Seriously, I can't encourage you enough to do this stuff. I really think you will love the results. I only wish I had done so sooner with my Williams EM.

#9 5 years ago

What is your line voltage? High tap is meant to correct for low line voltage. Rebuild the flippers and bumpers. Clean and adjust all the switch contacts that bring power to the playfield components. Two switches to check are on the tilt relay and the game over relay.
You should also clean and properly adjust the flipper "end of stroke" switches.
Is this a DC powered game? If so, maybe the bridge rectifier needs to be replaced. Whip out the DMM and check the line voltage and the voltage to the powered components on the playfield. Also, clean and wax the playfield. I am not a fan of unnecessarily high-tapping games. No, it doesn't harm the lamps, but it puts undue strain on non gameplay related components such as score reels and steppers. I recently worked on a 0-9 unit on a game that had been high tapped for perhaps it's entire life on location. The game didn't have an unusually high number of plays, but the unit I was working on had a lot of wear, and wouldn't step properly. After restoring the transformer to the normal tap, and servicing the unit, it worked properly again. I'd much rather see some windings removed from the pop bumper coils than high-tapping a game needlessly.

#10 5 years ago
Quoted from jrpinball:

What is your line voltage? High tap is meant to correct for low line voltage. Rebuild the flippers and bumpers. Clean and adjust all the switch contacts that bring power to the playfield components. Two switches to check are on the tilt relay and the game over relay.
You should also clean and properly adjust the flipper "end of stroke" switches.
Is this a DC powered game? If so, maybe the bridge rectifier needs to be replaced. Whip out the DMM and check the line voltage and the voltage to the powered components on the playfield. Also, clean and wax the playfield. I am not a fan of unnecessarily high-tapping games. No, it doesn't harm the lamps, but it puts undue strain on non gameplay related components such as score reels and steppers. I recently worked on a 0-9 unit on a game that had been high tapped for perhaps it's entire life on location. The game didn't have an unusually high number of plays, but the unit I was working on had a lot of wear, and wouldn't step properly. After restoring the transformer to the normal tap, and servicing the unit, it worked properly again. I'd much rather see some windings removed from the pop bumper coils than high-tapping a game needlessly.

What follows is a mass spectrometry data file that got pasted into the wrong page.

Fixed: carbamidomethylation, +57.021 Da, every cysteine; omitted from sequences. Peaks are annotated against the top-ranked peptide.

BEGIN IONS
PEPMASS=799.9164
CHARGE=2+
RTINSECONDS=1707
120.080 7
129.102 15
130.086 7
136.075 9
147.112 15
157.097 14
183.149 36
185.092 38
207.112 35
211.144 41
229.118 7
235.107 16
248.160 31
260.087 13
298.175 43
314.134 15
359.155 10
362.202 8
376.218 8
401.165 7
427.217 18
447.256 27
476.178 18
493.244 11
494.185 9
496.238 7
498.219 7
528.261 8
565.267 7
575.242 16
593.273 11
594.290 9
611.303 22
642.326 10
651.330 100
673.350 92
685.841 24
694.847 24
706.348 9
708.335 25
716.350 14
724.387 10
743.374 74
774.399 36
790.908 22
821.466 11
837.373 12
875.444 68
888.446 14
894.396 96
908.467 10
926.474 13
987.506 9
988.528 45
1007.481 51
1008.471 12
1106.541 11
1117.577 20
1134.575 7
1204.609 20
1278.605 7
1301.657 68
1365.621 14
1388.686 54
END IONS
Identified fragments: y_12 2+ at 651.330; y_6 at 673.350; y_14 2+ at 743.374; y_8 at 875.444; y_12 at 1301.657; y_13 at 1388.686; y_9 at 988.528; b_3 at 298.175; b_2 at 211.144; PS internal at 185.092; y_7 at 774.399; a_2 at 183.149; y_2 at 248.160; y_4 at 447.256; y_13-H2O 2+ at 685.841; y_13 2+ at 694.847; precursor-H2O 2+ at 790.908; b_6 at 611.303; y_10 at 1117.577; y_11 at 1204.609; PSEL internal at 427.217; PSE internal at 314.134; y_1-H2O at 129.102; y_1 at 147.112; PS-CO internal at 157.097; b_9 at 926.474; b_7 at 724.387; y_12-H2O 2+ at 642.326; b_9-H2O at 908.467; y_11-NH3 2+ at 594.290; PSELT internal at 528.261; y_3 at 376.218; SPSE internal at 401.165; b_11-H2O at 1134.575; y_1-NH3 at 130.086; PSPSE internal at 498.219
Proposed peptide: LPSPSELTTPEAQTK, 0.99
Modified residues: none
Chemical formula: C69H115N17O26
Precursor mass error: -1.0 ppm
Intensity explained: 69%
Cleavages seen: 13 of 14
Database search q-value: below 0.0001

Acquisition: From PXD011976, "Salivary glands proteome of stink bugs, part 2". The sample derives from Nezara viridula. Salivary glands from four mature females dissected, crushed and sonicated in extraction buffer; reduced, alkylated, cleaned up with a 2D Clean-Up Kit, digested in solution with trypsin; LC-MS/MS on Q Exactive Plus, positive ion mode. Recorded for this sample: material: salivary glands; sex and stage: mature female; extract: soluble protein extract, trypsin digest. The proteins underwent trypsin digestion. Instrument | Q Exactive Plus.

I think your servicing of the unit made the unit step properly, and not returning it to normal tap.

#11 5 years ago
Quoted from EMsInKC:

I think your servicing of the unit made the unit step properly, and not returning it to normal tap.

When it was on high-tap, it wouldn't step in single increments. That was after I serviced the unit. Restoring the tap to "normal" solved that problem.
The game has now been fully shopped, cleaned and waxed, and plays plenty fast on normal tap.
I once had a problem with a "Melody". No matter what I did, I couldn't get the "relay action" holes to pass the ball properly. I then noticed that the game was high-tapped. After setting the game back to "normal", the holes passed the ball perfectly. If your line voltage is 110-120V, there's really no need to high tap.
High tapping won't do anything to improve game play on a sluggish game with worn and gummy components.

#12 5 years ago
Quoted from jrpinball:

When it was on high-tap, it wouldn't step in single increments. That was after I serviced the unit. Restoring the tap to "normal" solved that problem.
The game has now been fully shopped, cleaned and waxed, and plays plenty fast on normal tap.
I once had a problem with a "Melody". No matter what I did, I couldn't get the "relay action" holes to pass the ball properly. I then noticed that the game was high-tapped. After setting the game back to "normal", the holes passed the ball perfectly. If your line voltage is 110-120V, there's really no need to high tap.
High tapping won't do anything to improve game play on a sluggish game with worn and gummy components.

I agree with that completely.

At the same time, I've had different games on high tap and I've never had any issues with steppers working incorrectly due to it. Interesting issue.

#13 5 years ago
Quoted from EMsInKC:

At the same time, I've had different games on high tap and I've never had any issues with steppers working incorrectly due to it

Ditto.

#14 5 years ago

I high tap for quick results, but eventually I fix the problem with newer coils cleaning contacts, or rebuilding the flippers. But you are not going to hurt anything.